For decades, lecithin has been a popular treatment for high cholesterol (although there is surprisingly little evidence that it works). More recently, lecithin has been proposed as a remedy for various psychological and neurological diseases, such as Tourette's syndrome, Alzheimer's disease, and bipolar disorder (also known as manic depression).

Lecithin contains a substance called phosphatidylcholine (PC) that is presumed to be responsible for its medicinal effects. Phosphatidylcholine is a major part of the membranes surrounding our cells. However, when you consume this substance it is broken down into the nutrient choline rather than being carried directly to cell membranes. Choline acts like folate, TMG (trimethylglycine), and SAMe (S-adenosylmethionine) to promote methylation. (See the article on TMG for further discussion of this subject.) It is also used to make acetylcholine, a nerve chemical essential for proper brain function.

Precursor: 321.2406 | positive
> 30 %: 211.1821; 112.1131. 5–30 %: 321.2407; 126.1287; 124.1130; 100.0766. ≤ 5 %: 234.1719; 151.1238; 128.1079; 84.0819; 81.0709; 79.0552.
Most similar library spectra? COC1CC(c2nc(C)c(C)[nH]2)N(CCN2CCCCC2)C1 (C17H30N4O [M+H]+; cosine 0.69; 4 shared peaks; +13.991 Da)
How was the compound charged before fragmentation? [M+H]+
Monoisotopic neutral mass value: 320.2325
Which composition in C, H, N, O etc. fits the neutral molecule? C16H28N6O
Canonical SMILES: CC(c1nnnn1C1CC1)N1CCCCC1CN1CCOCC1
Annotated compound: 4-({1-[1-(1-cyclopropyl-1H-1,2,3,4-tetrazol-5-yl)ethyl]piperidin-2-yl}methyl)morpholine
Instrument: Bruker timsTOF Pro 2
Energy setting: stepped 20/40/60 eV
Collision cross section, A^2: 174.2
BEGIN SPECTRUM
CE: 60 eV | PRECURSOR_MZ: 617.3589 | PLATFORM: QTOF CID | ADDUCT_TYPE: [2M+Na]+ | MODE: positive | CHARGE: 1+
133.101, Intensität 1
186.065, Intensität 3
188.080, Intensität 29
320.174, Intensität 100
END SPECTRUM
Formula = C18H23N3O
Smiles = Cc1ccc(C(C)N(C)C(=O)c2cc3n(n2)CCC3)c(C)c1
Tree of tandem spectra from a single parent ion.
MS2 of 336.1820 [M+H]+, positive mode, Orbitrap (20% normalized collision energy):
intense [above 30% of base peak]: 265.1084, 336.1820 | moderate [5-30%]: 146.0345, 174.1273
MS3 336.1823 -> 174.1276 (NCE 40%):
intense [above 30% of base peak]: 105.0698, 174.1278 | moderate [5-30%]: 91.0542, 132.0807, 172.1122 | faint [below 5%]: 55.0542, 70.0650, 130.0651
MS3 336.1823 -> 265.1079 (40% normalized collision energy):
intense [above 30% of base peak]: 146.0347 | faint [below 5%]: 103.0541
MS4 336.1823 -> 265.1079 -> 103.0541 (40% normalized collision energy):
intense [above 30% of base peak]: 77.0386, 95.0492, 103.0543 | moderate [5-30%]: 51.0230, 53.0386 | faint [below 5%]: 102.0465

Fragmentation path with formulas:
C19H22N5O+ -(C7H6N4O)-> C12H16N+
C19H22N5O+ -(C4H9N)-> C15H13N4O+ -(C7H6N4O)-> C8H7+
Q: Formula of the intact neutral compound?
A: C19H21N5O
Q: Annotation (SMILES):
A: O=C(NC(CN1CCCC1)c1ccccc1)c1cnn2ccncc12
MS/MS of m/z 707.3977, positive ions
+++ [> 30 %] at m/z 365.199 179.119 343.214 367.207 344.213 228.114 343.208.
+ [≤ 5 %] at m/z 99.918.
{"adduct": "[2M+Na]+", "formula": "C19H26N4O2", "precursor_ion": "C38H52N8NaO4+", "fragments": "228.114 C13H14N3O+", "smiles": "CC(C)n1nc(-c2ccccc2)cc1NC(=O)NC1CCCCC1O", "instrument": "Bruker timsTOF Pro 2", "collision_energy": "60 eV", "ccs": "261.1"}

This article discusses lecithin and phosphatidylcholine. For more information on the effects and possible benefits of Choline alone, see the full article on that subject.

Neither lecithin nor its ingredient phosphatidylcholine is an essential nutrient; however, choline has recently been recognized as essential. For use as a supplement or a food additive, lecithin is often manufactured from soy.